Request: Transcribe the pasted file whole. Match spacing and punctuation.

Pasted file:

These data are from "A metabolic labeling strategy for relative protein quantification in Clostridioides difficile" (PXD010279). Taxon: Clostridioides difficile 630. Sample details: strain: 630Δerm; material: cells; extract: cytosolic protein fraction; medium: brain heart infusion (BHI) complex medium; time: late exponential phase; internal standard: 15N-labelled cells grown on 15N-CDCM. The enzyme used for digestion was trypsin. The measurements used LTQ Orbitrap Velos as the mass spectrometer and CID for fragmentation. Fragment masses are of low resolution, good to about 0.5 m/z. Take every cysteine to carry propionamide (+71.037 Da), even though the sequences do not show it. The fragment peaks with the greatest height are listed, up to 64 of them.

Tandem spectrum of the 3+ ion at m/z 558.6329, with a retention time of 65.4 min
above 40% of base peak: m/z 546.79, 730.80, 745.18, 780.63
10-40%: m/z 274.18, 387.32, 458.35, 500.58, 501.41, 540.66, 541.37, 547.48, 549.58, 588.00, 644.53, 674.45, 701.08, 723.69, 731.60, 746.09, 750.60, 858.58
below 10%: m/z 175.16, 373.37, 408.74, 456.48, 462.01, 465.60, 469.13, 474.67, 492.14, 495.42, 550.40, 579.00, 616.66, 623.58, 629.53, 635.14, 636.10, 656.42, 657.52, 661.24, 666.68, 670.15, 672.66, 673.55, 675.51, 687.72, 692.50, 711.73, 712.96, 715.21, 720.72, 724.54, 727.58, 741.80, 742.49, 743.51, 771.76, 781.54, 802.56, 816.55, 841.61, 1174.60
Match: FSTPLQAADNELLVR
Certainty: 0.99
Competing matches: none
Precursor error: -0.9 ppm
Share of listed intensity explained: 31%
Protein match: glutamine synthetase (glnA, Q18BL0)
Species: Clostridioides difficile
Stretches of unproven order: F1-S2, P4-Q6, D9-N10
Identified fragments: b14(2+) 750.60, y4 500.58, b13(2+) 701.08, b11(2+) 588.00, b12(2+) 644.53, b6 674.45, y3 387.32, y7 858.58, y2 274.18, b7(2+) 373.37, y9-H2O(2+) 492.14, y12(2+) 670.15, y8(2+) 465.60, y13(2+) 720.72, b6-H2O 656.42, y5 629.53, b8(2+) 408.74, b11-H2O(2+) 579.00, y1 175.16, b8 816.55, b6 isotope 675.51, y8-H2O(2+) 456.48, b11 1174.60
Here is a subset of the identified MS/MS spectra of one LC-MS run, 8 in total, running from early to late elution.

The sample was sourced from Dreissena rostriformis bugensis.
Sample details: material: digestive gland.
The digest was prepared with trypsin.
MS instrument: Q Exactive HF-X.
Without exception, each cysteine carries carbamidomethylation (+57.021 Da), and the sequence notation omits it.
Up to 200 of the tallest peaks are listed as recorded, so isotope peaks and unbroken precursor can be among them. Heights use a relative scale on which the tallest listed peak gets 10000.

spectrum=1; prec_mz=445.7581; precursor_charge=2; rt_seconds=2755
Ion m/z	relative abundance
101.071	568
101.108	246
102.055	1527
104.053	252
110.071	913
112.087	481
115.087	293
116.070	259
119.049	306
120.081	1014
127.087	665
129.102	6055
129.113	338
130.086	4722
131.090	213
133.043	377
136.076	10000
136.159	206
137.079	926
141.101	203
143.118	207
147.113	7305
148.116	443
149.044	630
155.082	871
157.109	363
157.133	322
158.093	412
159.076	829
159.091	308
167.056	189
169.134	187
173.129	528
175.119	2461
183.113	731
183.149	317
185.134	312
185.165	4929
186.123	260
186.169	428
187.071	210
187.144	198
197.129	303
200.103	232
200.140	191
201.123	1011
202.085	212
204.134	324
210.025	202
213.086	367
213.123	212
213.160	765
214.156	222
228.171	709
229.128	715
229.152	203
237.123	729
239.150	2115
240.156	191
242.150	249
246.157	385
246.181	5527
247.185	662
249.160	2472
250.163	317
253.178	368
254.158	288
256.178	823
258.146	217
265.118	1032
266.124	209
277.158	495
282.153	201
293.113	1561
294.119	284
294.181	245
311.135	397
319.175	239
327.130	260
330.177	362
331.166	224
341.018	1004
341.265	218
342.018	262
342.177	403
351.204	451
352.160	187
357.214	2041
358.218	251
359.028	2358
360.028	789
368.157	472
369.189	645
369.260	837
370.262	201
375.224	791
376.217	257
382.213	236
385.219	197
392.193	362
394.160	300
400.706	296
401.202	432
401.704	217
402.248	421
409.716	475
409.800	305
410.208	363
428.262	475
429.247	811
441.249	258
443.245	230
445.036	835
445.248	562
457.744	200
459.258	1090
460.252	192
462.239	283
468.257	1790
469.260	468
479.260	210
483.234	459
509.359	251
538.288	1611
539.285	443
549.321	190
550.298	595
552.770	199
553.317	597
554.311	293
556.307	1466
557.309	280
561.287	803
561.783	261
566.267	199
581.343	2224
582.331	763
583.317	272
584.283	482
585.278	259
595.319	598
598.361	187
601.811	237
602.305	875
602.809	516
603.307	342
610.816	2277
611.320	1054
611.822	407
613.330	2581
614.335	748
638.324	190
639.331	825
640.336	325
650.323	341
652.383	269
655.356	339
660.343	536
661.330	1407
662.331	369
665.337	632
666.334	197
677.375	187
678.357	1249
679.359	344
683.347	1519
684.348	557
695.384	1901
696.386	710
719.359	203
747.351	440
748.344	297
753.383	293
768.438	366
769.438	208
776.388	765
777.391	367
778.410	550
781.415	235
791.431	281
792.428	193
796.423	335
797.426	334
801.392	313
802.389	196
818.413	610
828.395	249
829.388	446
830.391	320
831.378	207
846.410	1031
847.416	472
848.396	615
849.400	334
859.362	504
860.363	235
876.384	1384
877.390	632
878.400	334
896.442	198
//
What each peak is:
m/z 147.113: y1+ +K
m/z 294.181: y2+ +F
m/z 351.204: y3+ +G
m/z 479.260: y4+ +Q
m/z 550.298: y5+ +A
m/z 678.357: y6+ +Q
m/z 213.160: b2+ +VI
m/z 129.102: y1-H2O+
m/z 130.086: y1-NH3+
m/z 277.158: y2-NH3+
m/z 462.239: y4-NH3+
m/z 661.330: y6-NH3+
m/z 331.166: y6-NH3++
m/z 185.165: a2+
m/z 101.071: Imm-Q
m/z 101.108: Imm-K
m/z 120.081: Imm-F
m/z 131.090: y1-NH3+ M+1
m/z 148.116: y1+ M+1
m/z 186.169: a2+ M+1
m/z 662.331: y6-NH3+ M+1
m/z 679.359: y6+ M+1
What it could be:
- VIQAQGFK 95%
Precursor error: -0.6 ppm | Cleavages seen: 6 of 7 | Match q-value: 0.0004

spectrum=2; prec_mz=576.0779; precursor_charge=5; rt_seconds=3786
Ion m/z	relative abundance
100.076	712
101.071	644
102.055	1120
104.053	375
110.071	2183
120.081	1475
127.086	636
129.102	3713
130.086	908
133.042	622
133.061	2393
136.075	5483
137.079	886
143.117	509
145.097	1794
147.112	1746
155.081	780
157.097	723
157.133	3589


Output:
These data are from "A metabolic labeling strategy for relative protein quantification in Clostridioides difficile" (PXD010279). Taxon: Clostridioides difficile 630. Sample details: strain: 630Δerm; material: cells; extract: cytosolic protein fraction; medium: brain heart infusion (BHI) complex medium; time: late exponential phase; internal standard: 15N-labelled cells grown on 15N-CDCM. The enzyme used for digestion was trypsin. The measurements used LTQ Orbitrap Velos as the mass spectrometer and CID for fragmentation. Fragment masses are of low resolution, good to about 0.5 m/z. Take every cysteine to carry propionamide (+71.037 Da), even though the sequences do not show it. The fragment peaks with the greatest height are listed, up to 64 of them.

Tandem spectrum of the 3+ ion at m/z 558.6329, with a retention time of 65.4 min
above 40% of base peak: m/z 546.79, 730.80, 745.18, 780.63
10-40%: m/z 274.18, 387.32, 458.35, 500.58, 501.41, 540.66, 541.37, 547.48, 549.58, 588.00, 644.53, 674.45, 701.08, 723.69, 731.60, 746.09, 750.60, 858.58
below 10%: m/z 175.16, 373.37, 408.74, 456.48, 462.01, 465.60, 469.13, 474.67, 492.14, 495.42, 550.40, 579.00, 616.66, 623.58, 629.53, 635.14, 636.10, 656.42, 657.52, 661.24, 666.68, 670.15, 672.66, 673.55, 675.51, 687.72, 692.50, 711.73, 712.96, 715.21, 720.72, 724.54, 727.58, 741.80, 742.49, 743.51, 771.76, 781.54, 802.56, 816.55, 841.61, 1174.60
Match: FSTPLQAADNELLVR
Certainty: 0.99
Competing matches: none
Precursor error: -0.9 ppm
Share of listed intensity explained: 31%
Protein match: glutamine synthetase (glnA, Q18BL0)
Species: Clostridioides difficile
Stretches of unproven order: F1-S2, P4-Q6, D9-N10
Identified fragments: b14(2+) 750.60, y4 500.58, b13(2+) 701.08, b11(2+) 588.00, b12(2+) 644.53, b6 674.45, y3 387.32, y7 858.58, y2 274.18, b7(2+) 373.37, y9-H2O(2+) 492.14, y12(2+) 670.15, y8(2+) 465.60, y13(2+) 720.72, b6-H2O 656.42, y5 629.53, b8(2+) 408.74, b11-H2O(2+) 579.00, y1 175.16, b8 816.55, b6 isotope 675.51, y8-H2O(2+) 456.48, b11 1174.60
Here is a subset of the identified MS/MS spectra of one LC-MS run, 8 in total, running from early to late elution.

The sample was sourced from Dreissena rostriformis bugensis.
Sample details: material: digestive gland.
The digest was prepared with trypsin.
MS instrument: Q Exactive HF-X.
Without exception, each cysteine carries carbamidomethylation (+57.021 Da), and the sequence notation omits it.
Up to 200 of the tallest peaks are listed as recorded, so isotope peaks and unbroken precursor can be among them. Heights use a relative scale on which the tallest listed peak gets 10000.

spectrum=1; prec_mz=445.7581; precursor_charge=2; rt_seconds=2755
Ion m/z	relative abundance
101.071	568
101.108	246
102.055	1527
104.053	252
110.071	913
112.087	481
115.087	293
116.070	259
119.049	306
120.081	1014
127.087	665
129.102	6055
129.113	338
130.086	4722
131.090	213
133.043	377
136.076	10000
136.159	206
137.079	926
141.101	203
143.118	207
147.113	7305
148.116	443
149.044	630
155.082	871
157.109	363
157.133	322
158.093	412
159.076	829
159.091	308
167.056	189
169.134	187
173.129	528
175.119	2461
183.113	731
183.149	317
185.134	312
185.165	4929
186.123	260
186.169	428
187.071	210
187.144	198
197.129	303
200.103	232
200.140	191
201.123	1011
202.085	212
204.134	324
210.025	202
213.086	367
213.123	212
213.160	765
214.156	222
228.171	709
229.128	715
229.152	203
237.123	729
239.150	2115
240.156	191
242.150	249
246.157	385
246.181	5527
247.185	662
249.160	2472
250.163	317
253.178	368
254.158	288
256.178	823
258.146	217
265.118	1032
266.124	209
277.158	495
282.153	201
293.113	1561
294.119	284
294.181	245
311.135	397
319.175	239
327.130	260
330.177	362
331.166	224
341.018	1004
341.265	218
342.018	262
342.177	403
351.204	451
352.160	187
357.214	2041
358.218	251
359.028	2358
360.028	789
368.157	472
369.189	645
369.260	837
370.262	201
375.224	791
376.217	257
382.213	236
385.219	197
392.193	362
394.160	300
400.706	296
401.202	432
401.704	217
402.248	421
409.716	475
409.800	305
410.208	363
428.262	475
429.247	811
441.249	258
443.245	230
445.036	835
445.248	562
457.744	200
459.258	1090
460.252	192
462.239	283
468.257	1790
469.260	468
479.260	210
483.234	459
509.359	251
538.288	1611
539.285	443
549.321	190
550.298	595
552.770	199
553.317	597
554.311	293
556.307	1466
557.309	280
561.287	803
561.783	261
566.267	199
581.343	2224
582.331	763
583.317	272
584.283	482
585.278	259
595.319	598
598.361	187
601.811	237
602.305	875
602.809	516
603.307	342
610.816	2277
611.320	1054
611.822	407
613.330	2581
614.335	748
638.324	190
639.331	825
640.336	325
650.323	341
652.383	269
655.356	339
660.343	536
661.330	1407
662.331	369
665.337	632
666.334	197
677.375	187
678.357	1249
679.359	344
683.347	1519
684.348	557
695.384	1901
696.386	710
719.359	203
747.351	440
748.344	297
753.383	293
768.438	366
769.438	208
776.388	765
777.391	367
778.410	550
781.415	235
791.431	281
792.428	193
796.423	335
797.426	334
801.392	313
802.389	196
818.413	610
828.395	249
829.388	446
830.391	320
831.378	207
846.410	1031
847.416	472
848.396	615
849.400	334
859.362	504
860.363	235
876.384	1384
877.390	632
878.400	334
896.442	198
//
What each peak is:
m/z 147.113: y1+ +K
m/z 294.181: y2+ +F
m/z 351.204: y3+ +G
m/z 479.260: y4+ +Q
m/z 550.298: y5+ +A
m/z 678.357: y6+ +Q
m/z 213.160: b2+ +VI
m/z 129.102: y1-H2O+
m/z 130.086: y1-NH3+
m/z 277.158: y2-NH3+
m/z 462.239: y4-NH3+
m/z 661.330: y6-NH3+
m/z 331.166: y6-NH3++
m/z 185.165: a2+
m/z 101.071: Imm-Q
m/z 101.108: Imm-K
m/z 120.081: Imm-F
m/z 131.090: y1-NH3+ M+1
m/z 148.116: y1+ M+1
m/z 186.169: a2+ M+1
m/z 662.331: y6-NH3+ M+1
m/z 679.359: y6+ M+1
What it could be:
- VIQAQGFK 95%
Precursor error: -0.6 ppm | Cleavages seen: 6 of 7 | Match q-value: 0.0004

spectrum=2; prec_mz=576.0779; precursor_charge=5; rt_seconds=3786
Ion m/z	relative abundance
100.076	712
101.071	644
102.055	1120
104.053	375
110.071	2183
120.081	1475
127.086	636
129.102	3713
130.086	908
133.042	622
133.061	2393
136.075	5483
137.079	886
143.117	509
145.097	1794
147.112	1746
155.081	780
157.097	723
157.133	3589